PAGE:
During brief remarks Friday on the continuing aftermath of Hurricane Maria in Puerto Rico, President Donald Trump maintained his laser focus on the island’s debt. He also defended the federal effort to bring aid to the territory, pointing out how Puerto Rico being surrounded by “big water, ocean water” presents unique challenges.
Though the island is still reeling from the hurricane, which made landfall as a Category 4 storm over a week ago, Trump has spent an inordinate amount of his attention following the storm on the private interests set to profit, or at least recover their losses, following the disaster.
“This is an island surrounded by water, big water, ocean water,” Trump said at the start of a speech to the National Association of Manufacturers on his proposed tax overhaul. “We’re closely coordinated with the territory and local governments which are totally, and unfortunately, unable to handle this crisis on their own — just totally unable to.”
Trump said the island’s electrical grid and other infrastructure “were at their life’s end prior to the hurricanes, and now virtually everything has been wiped out and we will have to really start all over again. We are literally starting from scratch.”
“Ultimately the government of Puerto Rico will have to work with us to determine how this massive rebuilding effort — it will end up being one of the biggest ever — will be funded and organized,” he said, “and what we will do with the tremendous amount of existing debt already on the island.
In 2016, former President Barack Obama signed into law Puerto Rico Oversight, Management, and Economic Stability Act (PROMESA), which in turn established a presidentially-appointed financial oversight board that took control of the island’s finances. Puerto Rico has struggled with tens of billions of dollars in outstanding debts to bondholders, in addition to a deep recession.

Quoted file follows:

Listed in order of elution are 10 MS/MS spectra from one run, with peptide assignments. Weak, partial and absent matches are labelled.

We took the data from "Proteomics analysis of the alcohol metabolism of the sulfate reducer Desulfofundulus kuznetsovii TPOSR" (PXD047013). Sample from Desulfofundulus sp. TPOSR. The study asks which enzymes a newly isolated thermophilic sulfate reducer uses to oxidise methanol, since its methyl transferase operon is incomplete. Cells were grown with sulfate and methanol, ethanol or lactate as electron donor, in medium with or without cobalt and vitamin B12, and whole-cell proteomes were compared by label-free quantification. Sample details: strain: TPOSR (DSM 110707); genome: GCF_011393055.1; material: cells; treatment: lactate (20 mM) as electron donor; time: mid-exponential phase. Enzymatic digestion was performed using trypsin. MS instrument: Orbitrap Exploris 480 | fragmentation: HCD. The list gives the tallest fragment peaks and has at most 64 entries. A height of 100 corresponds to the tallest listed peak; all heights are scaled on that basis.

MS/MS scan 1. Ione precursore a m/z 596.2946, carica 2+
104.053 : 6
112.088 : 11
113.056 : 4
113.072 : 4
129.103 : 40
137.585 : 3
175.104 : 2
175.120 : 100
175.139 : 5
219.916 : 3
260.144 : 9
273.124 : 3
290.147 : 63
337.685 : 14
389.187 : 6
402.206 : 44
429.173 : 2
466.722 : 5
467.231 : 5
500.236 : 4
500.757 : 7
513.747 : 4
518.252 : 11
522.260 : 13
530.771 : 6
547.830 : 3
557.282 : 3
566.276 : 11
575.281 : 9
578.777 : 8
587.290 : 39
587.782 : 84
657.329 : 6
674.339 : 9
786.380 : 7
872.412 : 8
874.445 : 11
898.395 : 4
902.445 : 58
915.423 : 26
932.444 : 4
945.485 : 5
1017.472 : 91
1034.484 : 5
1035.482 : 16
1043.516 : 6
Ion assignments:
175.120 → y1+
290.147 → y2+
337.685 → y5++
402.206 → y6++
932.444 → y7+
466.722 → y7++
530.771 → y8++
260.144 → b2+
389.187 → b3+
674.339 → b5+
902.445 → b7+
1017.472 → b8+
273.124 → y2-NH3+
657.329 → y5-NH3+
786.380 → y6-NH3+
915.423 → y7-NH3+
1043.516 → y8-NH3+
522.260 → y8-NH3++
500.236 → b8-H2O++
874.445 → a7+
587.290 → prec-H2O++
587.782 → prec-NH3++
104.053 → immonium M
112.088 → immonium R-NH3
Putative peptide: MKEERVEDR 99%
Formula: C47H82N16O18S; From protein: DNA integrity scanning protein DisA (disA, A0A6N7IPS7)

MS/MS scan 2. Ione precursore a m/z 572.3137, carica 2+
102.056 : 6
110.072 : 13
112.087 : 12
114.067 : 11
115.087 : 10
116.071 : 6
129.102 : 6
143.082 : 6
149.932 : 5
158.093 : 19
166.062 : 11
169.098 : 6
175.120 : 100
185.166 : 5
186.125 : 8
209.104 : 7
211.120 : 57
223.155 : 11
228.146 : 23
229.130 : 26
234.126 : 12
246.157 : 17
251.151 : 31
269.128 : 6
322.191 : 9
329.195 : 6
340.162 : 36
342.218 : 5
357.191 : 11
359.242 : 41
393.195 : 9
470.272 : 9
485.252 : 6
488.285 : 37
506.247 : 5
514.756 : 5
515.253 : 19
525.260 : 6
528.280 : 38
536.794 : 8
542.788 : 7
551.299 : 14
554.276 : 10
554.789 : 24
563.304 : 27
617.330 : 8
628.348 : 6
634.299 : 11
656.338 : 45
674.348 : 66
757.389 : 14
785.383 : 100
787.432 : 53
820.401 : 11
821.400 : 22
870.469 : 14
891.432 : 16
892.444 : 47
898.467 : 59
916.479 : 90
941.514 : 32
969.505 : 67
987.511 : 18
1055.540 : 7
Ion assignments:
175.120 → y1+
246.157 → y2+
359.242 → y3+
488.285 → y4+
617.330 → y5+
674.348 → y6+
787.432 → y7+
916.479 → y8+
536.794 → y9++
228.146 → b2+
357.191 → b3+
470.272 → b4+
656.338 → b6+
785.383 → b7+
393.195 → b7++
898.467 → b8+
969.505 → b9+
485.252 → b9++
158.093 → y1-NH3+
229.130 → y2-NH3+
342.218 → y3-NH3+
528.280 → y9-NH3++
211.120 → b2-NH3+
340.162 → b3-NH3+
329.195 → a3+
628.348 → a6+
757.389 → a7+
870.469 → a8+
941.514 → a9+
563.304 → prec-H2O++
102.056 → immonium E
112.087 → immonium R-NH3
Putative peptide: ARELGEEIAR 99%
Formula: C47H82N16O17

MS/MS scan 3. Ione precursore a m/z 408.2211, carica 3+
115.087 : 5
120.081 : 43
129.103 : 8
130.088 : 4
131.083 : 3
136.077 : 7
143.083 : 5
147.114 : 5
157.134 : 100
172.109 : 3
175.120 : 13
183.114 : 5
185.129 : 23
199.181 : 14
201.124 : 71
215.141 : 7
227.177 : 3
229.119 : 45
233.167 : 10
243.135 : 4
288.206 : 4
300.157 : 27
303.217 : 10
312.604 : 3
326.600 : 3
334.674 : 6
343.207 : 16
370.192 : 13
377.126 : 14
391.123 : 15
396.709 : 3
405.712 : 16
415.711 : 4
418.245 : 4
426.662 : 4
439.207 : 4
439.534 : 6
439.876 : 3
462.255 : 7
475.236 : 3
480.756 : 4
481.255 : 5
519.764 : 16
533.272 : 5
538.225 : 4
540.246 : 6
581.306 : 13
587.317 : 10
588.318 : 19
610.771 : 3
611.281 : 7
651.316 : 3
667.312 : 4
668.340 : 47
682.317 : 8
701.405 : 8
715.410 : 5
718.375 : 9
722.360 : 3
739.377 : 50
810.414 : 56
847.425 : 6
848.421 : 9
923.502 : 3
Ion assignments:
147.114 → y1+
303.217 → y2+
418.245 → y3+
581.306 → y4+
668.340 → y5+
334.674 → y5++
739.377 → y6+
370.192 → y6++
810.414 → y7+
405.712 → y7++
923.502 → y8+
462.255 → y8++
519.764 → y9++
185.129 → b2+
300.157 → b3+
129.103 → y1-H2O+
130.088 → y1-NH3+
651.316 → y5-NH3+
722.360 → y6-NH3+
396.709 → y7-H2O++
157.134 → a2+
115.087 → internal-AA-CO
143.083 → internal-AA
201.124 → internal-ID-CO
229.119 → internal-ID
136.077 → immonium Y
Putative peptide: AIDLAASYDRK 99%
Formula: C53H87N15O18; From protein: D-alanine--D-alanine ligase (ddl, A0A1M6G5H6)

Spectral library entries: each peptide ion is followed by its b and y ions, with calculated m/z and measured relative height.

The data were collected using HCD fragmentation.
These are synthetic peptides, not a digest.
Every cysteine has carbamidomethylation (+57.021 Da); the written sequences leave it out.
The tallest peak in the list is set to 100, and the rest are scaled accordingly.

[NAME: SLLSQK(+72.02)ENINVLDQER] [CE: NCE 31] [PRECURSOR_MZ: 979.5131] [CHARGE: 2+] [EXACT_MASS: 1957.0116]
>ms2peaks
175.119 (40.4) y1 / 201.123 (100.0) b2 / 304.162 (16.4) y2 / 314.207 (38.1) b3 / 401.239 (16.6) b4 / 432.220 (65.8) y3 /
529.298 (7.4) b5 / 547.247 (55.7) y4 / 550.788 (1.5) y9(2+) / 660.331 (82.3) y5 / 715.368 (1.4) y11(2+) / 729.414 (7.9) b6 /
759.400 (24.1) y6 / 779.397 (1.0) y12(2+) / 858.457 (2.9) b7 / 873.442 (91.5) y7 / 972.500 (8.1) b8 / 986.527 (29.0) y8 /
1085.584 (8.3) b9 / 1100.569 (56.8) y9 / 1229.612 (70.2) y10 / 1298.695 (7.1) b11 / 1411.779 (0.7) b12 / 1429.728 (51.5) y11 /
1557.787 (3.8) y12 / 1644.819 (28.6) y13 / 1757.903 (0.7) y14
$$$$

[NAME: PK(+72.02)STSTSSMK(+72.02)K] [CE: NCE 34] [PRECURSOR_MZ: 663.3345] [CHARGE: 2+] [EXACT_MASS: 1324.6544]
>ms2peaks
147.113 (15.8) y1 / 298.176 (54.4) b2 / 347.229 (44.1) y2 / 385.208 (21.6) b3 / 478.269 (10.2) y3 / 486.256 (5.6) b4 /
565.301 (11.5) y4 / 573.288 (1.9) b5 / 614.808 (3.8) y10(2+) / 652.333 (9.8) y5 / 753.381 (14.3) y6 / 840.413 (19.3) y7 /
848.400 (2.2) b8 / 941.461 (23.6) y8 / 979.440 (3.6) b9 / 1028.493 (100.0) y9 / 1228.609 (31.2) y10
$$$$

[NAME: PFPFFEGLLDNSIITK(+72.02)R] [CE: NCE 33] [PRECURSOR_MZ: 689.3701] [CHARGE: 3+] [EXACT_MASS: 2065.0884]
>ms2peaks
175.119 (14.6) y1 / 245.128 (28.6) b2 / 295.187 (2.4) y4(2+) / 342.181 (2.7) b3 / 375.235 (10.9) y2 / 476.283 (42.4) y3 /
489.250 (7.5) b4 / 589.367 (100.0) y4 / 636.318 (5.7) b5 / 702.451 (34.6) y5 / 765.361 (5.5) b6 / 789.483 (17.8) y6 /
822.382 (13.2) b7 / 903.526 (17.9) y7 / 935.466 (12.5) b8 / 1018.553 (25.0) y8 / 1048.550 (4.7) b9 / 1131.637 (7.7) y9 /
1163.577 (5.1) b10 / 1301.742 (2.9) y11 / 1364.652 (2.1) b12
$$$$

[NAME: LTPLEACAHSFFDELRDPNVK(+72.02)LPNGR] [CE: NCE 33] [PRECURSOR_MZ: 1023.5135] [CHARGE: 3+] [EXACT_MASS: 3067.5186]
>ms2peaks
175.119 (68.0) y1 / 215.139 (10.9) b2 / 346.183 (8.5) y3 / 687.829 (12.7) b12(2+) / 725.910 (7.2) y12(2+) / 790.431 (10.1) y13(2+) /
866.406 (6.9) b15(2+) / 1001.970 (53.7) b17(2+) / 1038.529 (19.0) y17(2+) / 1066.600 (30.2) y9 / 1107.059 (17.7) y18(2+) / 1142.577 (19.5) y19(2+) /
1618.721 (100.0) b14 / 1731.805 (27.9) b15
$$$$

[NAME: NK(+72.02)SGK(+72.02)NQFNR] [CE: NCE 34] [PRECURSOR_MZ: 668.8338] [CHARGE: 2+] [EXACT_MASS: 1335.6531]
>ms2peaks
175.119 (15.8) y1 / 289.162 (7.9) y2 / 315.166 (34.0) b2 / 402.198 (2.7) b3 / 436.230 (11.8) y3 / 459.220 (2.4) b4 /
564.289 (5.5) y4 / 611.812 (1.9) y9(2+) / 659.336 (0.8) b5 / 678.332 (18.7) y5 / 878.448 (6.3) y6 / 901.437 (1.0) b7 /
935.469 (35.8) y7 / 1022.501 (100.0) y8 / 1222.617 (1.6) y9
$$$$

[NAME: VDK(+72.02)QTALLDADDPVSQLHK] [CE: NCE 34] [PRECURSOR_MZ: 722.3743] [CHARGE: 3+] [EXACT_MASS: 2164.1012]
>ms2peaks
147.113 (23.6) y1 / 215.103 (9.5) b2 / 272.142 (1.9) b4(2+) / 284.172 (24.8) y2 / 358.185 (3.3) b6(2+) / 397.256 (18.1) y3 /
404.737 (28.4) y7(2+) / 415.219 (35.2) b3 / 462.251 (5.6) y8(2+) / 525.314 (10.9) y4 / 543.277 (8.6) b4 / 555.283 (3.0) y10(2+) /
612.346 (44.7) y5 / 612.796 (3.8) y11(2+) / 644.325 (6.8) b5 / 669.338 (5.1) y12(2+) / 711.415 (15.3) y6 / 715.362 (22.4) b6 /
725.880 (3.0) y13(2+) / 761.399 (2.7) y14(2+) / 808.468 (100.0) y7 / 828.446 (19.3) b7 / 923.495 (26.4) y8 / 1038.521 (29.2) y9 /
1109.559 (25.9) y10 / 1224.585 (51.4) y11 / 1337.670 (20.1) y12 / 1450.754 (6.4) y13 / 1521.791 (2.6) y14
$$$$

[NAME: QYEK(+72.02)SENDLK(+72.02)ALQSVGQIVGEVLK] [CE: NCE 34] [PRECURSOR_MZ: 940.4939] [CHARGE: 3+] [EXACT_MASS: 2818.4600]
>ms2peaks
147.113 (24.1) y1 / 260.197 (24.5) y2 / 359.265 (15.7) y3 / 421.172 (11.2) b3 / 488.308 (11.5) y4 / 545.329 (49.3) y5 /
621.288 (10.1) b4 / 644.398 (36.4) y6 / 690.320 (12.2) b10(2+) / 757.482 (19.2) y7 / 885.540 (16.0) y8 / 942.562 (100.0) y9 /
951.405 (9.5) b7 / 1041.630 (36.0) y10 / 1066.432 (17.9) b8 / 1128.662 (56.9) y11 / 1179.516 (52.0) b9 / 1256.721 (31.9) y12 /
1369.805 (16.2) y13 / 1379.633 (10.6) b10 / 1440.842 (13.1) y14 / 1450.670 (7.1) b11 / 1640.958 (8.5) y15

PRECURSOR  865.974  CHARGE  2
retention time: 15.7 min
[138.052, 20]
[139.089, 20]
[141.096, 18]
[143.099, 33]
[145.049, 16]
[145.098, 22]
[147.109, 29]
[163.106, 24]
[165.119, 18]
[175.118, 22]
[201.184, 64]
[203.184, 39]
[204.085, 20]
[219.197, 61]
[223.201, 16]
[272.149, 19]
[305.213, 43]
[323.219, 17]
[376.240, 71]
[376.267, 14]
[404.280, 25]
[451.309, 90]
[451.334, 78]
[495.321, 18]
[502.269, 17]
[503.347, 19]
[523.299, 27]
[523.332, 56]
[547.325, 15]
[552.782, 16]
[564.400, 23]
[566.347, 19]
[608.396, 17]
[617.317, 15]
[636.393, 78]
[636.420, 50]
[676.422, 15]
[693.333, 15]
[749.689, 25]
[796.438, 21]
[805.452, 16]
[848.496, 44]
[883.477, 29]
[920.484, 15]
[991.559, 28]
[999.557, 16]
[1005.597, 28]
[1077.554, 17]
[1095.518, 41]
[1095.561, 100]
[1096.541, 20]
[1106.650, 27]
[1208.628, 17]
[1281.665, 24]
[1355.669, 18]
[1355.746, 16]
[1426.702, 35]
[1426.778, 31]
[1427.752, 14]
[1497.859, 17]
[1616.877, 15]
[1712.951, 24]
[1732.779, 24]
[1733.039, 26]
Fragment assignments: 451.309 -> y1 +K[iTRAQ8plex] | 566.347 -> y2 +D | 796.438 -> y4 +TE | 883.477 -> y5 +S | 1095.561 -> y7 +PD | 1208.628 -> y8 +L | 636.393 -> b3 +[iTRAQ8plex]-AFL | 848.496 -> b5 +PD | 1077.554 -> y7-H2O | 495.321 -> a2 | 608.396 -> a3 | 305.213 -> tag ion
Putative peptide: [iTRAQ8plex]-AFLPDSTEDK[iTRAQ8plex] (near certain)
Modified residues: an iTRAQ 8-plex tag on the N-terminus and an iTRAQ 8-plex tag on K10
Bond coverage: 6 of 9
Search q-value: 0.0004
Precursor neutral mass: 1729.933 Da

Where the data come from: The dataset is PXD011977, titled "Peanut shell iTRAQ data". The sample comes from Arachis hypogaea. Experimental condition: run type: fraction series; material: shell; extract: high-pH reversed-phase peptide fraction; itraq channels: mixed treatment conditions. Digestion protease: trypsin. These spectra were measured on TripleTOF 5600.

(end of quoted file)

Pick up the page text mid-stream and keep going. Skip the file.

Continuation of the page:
Trump has obsessed over money following the devastating hurricane: Before he authorized a waiver for the Jones Act, which restricts shipping between American ports to ships built, owned and operated by Americans, he said of the waiver: “We’re thinking about that, but we have a lot of shippers — a lot of people that work in the shipping industry that don’t want the Jones Act lifted.”
He’s also tweeted multiple times in recent days, as the crisis continues on the island, about Puerto Rico’s debt. On Friday, he wrote on twitter that “[b]ig decisions will have to be made as to the cost of its rebuilding!”
…The fact is that Puerto Rico has been destroyed by two hurricanes. Big decisions will have to be made as to the cost of its rebuilding!
— Donald J. Trump (@realDonaldTrump) September 29, 2017
“There is no electricity,” Trump told the manufacturers’ association Friday, before moving on to promoting his tax plan. “The plants are gone. They’re gone. It’s not like, let’s send a crew in to fix them. You have to build brand new electric. Sewage systems, wiped out. There’s never been anything like this. So there remains a lot of work to do.”
Later in the speech, he made a point to return to discussing Puerto Rico, but only while bragging about the nation’s GDP growth: “Unfortunately, having the hurricanes hit Texas, and Florida, and Louisiana, and, obviously, other locations — especially where we are right now with the kind of money we’re spending on Puerto Rico and Virgin Islands — it’s going to be a little bit of a hit. But we are doing extremely well even this quarter, despite the hurricanes.”